Forget the Salad: A Backpacker’s Experience Eating in Argentina

Girl looks at the mountains in Mendoza Argentina
Me on a trip to Mendoza, Argentina in 2007.

Many people don’t know that I once studied and lived in Buenos Aires. It was before I started blogging, which is a shame because I didn’t record so many of my incredible memories. Over the course of four months I fell in love with Argentina. I ate amazing food, saw vibrant tango, and traveled the country from its tropical waterfalls, to its icy glacier, once even taking a 30-hour bus ride as a solo traveler. I recently found my pictures from my time there, and while they aren’t great quality, I just might start blogging about them now and then. For now I leave you with an essay by fellow foodie and backpacker Andrew Tipp, who was also very impressed with Buenos Aires– especially its food!

A travel foodie appreciates the Spanish-influenced cuisine of Buenos Aires

In the soft glow of the restaurant I sliced through the steak. It lay on the plate covered in a glistening charcoal coat of crisp smokiness. My serrated blade carved through the soft, supple sirloin like butter. Outside it was lightly charred. Inside it was red, juicy and tender. The beef delivered a hit of rich, salty meatiness. I swallowed a large mouthful of deep, full-bodied Malbec. Then I sat back, and felt the waves of serotonin wash over me.

Group of friends at a restaurant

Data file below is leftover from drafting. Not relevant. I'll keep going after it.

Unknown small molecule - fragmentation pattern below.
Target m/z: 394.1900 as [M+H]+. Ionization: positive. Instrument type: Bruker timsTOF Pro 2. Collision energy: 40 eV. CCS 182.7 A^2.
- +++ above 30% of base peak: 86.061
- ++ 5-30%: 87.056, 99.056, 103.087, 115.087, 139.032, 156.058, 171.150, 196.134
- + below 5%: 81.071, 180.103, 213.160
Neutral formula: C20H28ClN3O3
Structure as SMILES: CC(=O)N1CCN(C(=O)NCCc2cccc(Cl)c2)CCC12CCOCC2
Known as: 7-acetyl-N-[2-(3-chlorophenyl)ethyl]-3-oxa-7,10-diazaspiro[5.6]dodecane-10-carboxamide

Dining with friends in Argentina

It was a fairly typical evening. I was enjoying dinner with friends at a mid-range restaurant in the San Telmo district of Buenos Aires. It was one of my first nights in the country, and I was learning about the historical, cultural and foodie connections between Argentina and its colonial ancestor Spain. Which was interesting. But back to the food…

While outside some tango dancers entertained tourists, inside I was sinking my teeth into a different Argentinian cultural offering. We were at an asado – an Argentine mega-grill heaven where beef, chicken, pork, lamb, venison and just about anything else that used to be an animal is barbequed to create a carnivore’s paradise.

The ‘happy cow’ theory

The restaurant seating area was Latin-meets-Mediterranean, with light red tablecloths and dark wooden furnishings. The walls were lit with candle lamps. The air was a cacophony of clattering cutlery, sizzling steaks and the exotic effervescence of multiple conversations in Spanish that I would never understand.

Meat is a staple food in Argentina, and its population eat the most red meat per capita in the world. As a lover of steaks, sausages and all other animal protein, my time backpacking the country was largely spent trying different servings of Argentine beef pretty much every night. Forget Japan’s Wagyu claims; for me Argentina has the best meat in the world. Why? I subscribe to the ‘happy cow’ theory; the quality of weather and feed and the space to roam on Argentina’s wide open plains just create a very content animal. And contentment equals tastiness. Mucho tastiness.

asado in Argentina
An asado in a Mendoza backpacker hostel.

But it’s also the way the beef is cooked. The asado is part of Argentina’s heritage, and a quintessential travelling experience. Plus there’s the wine. The combination of home-grown meat and a rich, peppery bottle of Malbec from Mendoza is an awesome combination. It’s just winning. You can backpack as a vegetarian in Argentina, but you’d be missing out on a lot of what the country has to offer.